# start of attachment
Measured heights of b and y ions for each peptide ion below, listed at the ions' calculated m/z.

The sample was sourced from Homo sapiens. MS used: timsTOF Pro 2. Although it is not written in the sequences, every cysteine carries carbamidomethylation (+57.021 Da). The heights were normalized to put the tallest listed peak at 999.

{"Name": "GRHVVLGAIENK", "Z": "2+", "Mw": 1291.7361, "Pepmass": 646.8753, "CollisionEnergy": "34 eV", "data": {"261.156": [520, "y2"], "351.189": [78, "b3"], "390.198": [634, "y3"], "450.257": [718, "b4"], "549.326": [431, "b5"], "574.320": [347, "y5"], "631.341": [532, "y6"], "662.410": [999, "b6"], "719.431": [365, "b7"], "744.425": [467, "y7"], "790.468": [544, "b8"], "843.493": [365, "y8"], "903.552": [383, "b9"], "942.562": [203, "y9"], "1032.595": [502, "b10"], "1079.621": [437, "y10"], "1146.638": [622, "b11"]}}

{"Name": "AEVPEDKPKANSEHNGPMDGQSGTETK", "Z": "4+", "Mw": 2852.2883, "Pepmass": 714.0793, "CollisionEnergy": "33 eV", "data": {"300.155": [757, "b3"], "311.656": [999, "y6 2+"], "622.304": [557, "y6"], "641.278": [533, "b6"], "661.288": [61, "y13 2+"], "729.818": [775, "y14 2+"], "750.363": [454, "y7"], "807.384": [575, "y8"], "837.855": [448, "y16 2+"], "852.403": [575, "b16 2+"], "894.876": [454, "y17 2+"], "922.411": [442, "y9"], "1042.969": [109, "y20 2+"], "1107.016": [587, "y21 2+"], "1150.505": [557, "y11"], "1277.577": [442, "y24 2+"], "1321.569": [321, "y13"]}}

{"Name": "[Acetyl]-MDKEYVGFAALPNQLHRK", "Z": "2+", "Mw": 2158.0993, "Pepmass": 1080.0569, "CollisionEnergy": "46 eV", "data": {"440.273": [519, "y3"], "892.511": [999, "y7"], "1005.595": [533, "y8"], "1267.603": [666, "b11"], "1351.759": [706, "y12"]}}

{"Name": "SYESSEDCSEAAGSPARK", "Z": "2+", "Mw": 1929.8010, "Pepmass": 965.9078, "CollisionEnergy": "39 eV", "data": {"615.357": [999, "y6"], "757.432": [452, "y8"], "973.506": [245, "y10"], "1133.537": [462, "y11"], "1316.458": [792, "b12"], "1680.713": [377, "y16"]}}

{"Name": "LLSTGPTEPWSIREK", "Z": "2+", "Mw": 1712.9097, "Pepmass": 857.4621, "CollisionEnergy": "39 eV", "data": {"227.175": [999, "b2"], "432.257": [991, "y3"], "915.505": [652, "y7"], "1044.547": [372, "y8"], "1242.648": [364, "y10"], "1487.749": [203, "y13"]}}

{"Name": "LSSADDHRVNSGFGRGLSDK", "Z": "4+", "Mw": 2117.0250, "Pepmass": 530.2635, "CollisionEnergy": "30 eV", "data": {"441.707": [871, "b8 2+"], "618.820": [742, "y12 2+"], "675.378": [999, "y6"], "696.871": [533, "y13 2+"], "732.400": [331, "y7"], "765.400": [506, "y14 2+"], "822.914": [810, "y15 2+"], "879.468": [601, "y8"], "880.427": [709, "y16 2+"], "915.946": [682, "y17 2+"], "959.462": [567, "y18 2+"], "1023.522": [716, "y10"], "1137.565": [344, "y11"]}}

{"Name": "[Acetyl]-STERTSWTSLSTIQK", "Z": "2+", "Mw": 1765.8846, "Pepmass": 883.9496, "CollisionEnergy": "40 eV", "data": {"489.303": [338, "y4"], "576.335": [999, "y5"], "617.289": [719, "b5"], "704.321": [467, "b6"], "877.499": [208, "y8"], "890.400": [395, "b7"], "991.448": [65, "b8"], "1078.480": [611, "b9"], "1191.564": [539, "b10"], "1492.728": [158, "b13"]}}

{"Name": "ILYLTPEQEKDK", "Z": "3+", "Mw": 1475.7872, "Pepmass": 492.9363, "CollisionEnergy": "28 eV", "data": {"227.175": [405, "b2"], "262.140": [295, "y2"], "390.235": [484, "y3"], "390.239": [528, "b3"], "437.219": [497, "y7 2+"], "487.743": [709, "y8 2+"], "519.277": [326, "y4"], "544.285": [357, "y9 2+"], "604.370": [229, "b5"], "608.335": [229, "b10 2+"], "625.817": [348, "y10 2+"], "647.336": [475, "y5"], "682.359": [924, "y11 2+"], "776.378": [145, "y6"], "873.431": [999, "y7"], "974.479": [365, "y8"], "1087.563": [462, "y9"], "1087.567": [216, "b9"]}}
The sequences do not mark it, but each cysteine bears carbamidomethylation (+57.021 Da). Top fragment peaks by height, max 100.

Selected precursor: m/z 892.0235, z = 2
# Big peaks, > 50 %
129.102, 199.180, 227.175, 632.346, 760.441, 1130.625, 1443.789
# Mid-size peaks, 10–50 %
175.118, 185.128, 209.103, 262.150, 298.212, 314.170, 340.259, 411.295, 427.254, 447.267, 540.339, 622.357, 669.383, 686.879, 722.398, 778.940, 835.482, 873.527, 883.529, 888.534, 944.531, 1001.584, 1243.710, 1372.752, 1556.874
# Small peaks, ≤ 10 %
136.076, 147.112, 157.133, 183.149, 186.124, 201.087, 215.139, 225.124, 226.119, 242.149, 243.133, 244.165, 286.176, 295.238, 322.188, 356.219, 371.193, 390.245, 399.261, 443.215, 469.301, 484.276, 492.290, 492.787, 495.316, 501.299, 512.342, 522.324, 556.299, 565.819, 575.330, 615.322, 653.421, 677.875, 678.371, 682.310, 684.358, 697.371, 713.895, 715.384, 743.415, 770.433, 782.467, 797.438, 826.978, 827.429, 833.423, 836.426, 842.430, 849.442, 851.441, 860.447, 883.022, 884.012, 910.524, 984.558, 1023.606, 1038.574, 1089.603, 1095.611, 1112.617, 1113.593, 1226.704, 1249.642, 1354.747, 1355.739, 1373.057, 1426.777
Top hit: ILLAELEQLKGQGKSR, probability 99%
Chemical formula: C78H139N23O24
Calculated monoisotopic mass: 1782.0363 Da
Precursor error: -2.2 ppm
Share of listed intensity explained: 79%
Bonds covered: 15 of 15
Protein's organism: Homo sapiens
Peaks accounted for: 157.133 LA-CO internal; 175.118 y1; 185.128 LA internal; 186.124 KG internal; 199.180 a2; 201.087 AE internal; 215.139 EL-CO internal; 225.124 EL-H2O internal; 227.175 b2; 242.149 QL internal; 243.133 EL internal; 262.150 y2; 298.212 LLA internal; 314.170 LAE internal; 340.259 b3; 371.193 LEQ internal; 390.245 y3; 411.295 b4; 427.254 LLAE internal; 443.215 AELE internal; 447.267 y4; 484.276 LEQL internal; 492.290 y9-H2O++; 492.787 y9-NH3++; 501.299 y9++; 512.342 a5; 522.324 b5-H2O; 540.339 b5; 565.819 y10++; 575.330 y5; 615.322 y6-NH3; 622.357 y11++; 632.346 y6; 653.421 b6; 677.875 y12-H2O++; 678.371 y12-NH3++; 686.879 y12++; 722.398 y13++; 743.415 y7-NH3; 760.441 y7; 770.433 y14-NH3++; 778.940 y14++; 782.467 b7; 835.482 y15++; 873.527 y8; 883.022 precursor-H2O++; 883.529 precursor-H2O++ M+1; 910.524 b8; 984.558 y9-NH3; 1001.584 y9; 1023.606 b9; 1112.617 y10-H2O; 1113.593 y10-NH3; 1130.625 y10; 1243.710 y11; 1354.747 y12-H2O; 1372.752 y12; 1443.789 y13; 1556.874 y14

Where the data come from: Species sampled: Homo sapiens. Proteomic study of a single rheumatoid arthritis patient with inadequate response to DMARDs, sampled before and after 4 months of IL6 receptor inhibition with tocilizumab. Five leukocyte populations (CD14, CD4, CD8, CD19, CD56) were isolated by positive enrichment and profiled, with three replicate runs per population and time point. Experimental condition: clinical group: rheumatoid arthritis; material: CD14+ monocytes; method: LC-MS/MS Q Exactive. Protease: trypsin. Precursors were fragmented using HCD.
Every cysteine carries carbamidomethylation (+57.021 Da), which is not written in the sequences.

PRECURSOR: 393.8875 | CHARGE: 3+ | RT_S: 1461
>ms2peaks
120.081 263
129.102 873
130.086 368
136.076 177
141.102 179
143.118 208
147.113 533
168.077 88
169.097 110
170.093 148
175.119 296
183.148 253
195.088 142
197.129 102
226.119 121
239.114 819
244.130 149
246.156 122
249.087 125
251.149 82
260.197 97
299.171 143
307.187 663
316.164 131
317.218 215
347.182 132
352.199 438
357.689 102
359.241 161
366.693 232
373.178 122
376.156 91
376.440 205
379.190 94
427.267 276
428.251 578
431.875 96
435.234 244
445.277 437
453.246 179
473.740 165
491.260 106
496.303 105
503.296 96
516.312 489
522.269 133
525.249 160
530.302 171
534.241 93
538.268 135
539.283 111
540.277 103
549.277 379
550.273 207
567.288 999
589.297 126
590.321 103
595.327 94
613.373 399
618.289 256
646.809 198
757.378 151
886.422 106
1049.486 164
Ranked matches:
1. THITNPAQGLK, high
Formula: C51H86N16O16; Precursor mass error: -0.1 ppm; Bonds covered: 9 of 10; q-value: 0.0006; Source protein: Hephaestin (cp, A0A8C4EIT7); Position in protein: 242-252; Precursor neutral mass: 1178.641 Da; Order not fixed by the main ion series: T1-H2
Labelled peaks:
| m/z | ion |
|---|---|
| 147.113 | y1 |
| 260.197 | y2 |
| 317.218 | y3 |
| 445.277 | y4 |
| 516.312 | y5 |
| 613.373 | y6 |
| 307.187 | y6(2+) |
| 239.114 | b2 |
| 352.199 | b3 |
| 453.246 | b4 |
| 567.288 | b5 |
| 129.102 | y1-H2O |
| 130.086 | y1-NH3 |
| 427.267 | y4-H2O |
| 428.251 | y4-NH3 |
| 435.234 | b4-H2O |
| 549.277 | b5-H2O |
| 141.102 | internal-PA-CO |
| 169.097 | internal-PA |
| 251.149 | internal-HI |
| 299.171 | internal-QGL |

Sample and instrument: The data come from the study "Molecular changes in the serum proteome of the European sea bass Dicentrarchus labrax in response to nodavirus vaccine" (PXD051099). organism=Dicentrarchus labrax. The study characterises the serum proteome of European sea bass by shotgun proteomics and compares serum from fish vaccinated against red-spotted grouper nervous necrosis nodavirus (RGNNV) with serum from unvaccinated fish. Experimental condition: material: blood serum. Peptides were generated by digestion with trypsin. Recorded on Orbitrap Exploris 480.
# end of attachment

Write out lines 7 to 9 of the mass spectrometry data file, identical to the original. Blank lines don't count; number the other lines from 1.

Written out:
{"Name": "LLSTGPTEPWSIREK", "Z": "2+", "Mw": 1712.9097, "Pepmass": 857.4621, "CollisionEnergy": "39 eV", "data": {"227.175": [999, "b2"], "432.257": [991, "y3"], "915.505": [652, "y7"], "1044.547": [372, "y8"], "1242.648": [364, "y10"], "1487.749": [203, "y13"]}}

{"Name": "LSSADDHRVNSGFGRGLSDK", "Z": "4+", "Mw": 2117.0250, "Pepmass": 530.2635, "CollisionEnergy": "30 eV", "data": {"441.707": [871, "b8 2+"], "618.820": [742, "y12 2+"], "675.378": [999, "y6"], "696.871": [533, "y13 2+"], "732.400": [331, "y7"], "765.400": [506, "y14 2+"], "822.914": [810, "y15 2+"], "879.468": [601, "y8"], "880.427": [709, "y16 2+"], "915.946": [682, "y17 2+"], "959.462": [567, "y18 2+"], "1023.522": [716, "y10"], "1137.565": [344, "y11"]}}

{"Name": "[Acetyl]-STERTSWTSLSTIQK", "Z": "2+", "Mw": 1765.8846, "Pepmass": 883.9496, "CollisionEnergy": "40 eV", "data": {"489.303": [338, "y4"], "576.335": [999, "y5"], "617.289": [719, "b5"], "704.321": [467, "b6"], "877.499": [208, "y8"], "890.400": [395, "b7"], "991.448": [65, "b8"], "1078.480": [611, "b9"], "1191.564": [539, "b10"], "1492.728": [158, "b13"]}}